ASCL’s Blueprint for a Self-Improving System, our vision to give every child an excellent education, is unequivocal on the importance of strong partnerships between schools.
The point at which school systems move from ‘good’ to ‘great’ is the point at which the focus shifts from central direction to collaborative working. This specifically means partnerships in which school leaders and teachers work together to build capacity and address system-wide challenges.
There is an ever-increasing body of evidence to back up this view. Two recent large-scale enquiries by the Education Select Committee into school partnerships and structures, for example, found that “school partnerships and cooperation have become an increasingly important part of a self-improving or school-led system”, and that “such collaboration has great potential to continue driving improvement to the English education system”.
An Ofsted report on the impact of leading more than one school found similar benefits, with schools in effective partnerships succeeding in improving teaching and learning, pupil behaviour and achievement, and the breadth and richness of their curricula.
Not all partnerships, of course, are created equal. It is becoming increasingly clear that, while informal collaborations have a role to play, more formal partnerships, with shared accountability, are more likely to lead to long-term school improvement. These types of formal partnership are most likely to take the form of a federation (in the case of maintained schools) or a multi-academy trust (of academies and free schools).
Groups of schools in federations or multi-academy trusts (MATs) come together under a single governing board, which is responsible for the performance of all schools in the group. It is this shared accountability which really makes the difference. As one head of a school in a MAT, quoted in the Education Select Committee reports, succinctly put it: “We are accountable for each other, and therefore it is imperative we support each other to improve.”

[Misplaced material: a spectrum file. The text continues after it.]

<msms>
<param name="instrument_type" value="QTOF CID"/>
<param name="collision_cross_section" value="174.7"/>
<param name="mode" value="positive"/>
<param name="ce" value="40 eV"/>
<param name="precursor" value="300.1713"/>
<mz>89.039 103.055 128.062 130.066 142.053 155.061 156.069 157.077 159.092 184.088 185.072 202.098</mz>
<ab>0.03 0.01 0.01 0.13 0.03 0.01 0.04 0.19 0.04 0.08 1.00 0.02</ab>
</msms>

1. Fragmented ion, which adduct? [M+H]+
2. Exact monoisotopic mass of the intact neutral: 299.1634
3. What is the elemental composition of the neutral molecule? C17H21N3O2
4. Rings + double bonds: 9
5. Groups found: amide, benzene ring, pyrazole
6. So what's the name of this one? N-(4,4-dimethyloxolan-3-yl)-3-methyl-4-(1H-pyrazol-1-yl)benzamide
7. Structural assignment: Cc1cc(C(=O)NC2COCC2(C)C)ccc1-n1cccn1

It’s not always easy, though, for school leaders and governors to navigate this changing landscape and to make the right long-term decisions for their school. Many people are unsure about the options available to them, and concerned about the time, commitment and knowledge required to properly understand these choices. They may be nervous about the changing expectations on schools, and concerned that decisions may be taken out of their hands if they struggle to meet those expectations.
To help schools struggling with these decisions, ASCL, together with the National Governors’ Association and the education law firm Browne Jacobson, has produced new guidance. Forming or Joining a Group of Schools: staying in control of your school’s destiny is designed to help school leaders and governors understand the types of partnership available to them, how these collaborative models work, and what the impact of forming or joining a partnership might be. It includes a step-by-step process to help leaders and governors to understand the current landscape, to explore the possibilities open to them and to ask the right questions of potential partners.
We hope this guidance will be a useful tool in helping school leaders and governors to explore the potential of collaboration, to make the right decision for their pupils, parents, staff and community and, ultimately, to remain in control of their school’s destiny.